As buildings move towards the center of the sphere they collide with one another and create interior spaces. This will create some interesting interior/not interior and exterior/not exterior situations. It will probably feel a lot more like a Hong Kong back alley than entering a Pokemon Center though. We aim to have certain key buildings be occupiable and would certainly love to make all the buildings this way but it’s out of the development scope at the moment.

Instead of vehicles, we want the player to turn towards the different inhabitants as the solution to getting around. We are offering a myriad of character options to body swap into, some will likely feel like a vehicle in the way they explore but we wanted to keep the concept simple: character and environment.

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Cliqist : A big part of Kickstarter is the communities’ ability to influence the design of the game. What role will the community play in the development of HomeMake? Will there be any multiplayer elements?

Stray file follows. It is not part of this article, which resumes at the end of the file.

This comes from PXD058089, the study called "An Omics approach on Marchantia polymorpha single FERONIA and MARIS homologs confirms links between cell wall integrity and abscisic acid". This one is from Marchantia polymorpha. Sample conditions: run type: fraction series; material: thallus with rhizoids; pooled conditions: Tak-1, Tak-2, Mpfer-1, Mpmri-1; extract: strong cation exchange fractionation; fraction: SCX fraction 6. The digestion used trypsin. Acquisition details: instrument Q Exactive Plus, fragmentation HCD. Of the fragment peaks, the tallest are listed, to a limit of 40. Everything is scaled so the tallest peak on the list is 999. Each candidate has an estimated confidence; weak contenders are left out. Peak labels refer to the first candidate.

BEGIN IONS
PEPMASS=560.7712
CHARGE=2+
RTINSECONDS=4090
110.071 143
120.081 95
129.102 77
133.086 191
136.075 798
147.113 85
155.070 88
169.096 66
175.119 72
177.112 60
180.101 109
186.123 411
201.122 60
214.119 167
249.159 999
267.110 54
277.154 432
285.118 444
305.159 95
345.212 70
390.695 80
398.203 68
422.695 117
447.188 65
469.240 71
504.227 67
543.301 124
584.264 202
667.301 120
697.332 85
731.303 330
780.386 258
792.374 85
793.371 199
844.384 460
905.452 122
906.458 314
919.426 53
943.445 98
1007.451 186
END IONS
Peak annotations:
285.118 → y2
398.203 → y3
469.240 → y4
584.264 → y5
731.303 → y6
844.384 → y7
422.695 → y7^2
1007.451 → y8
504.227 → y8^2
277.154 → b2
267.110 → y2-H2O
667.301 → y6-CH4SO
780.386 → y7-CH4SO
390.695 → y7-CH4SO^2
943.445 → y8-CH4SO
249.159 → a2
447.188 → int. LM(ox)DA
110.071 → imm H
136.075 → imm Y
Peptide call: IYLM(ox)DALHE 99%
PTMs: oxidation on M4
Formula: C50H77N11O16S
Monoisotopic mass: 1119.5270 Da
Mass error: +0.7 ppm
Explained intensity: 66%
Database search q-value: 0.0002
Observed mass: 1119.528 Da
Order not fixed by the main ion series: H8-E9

Franklin Cosgrove : We think the community aspect of Kickstarter is the most important. In our rewards tier we offer a relatively cheap character design reward compared to other projects. We want people to help us design the world they imagine it being. We plan on going through multiple alphas and betas to get as much feedback as possible before the actual launch. Currently there are no multiplayer elements. We’ve discussed this, and feel like the game would turn into a Grand-Theft-Body game if it went multiplayer. It’s not out of the question, but in the current scope, no it is supposed to be a single player adventure. Part of the inspiration comes from being alone at night, sneaking out of the house, gazing at the stars; we want players to have that same kind of feeling when playing the game.

 

Cliqist : How playable is HomeMake in its current state? What’s your favorite thing to do in-game?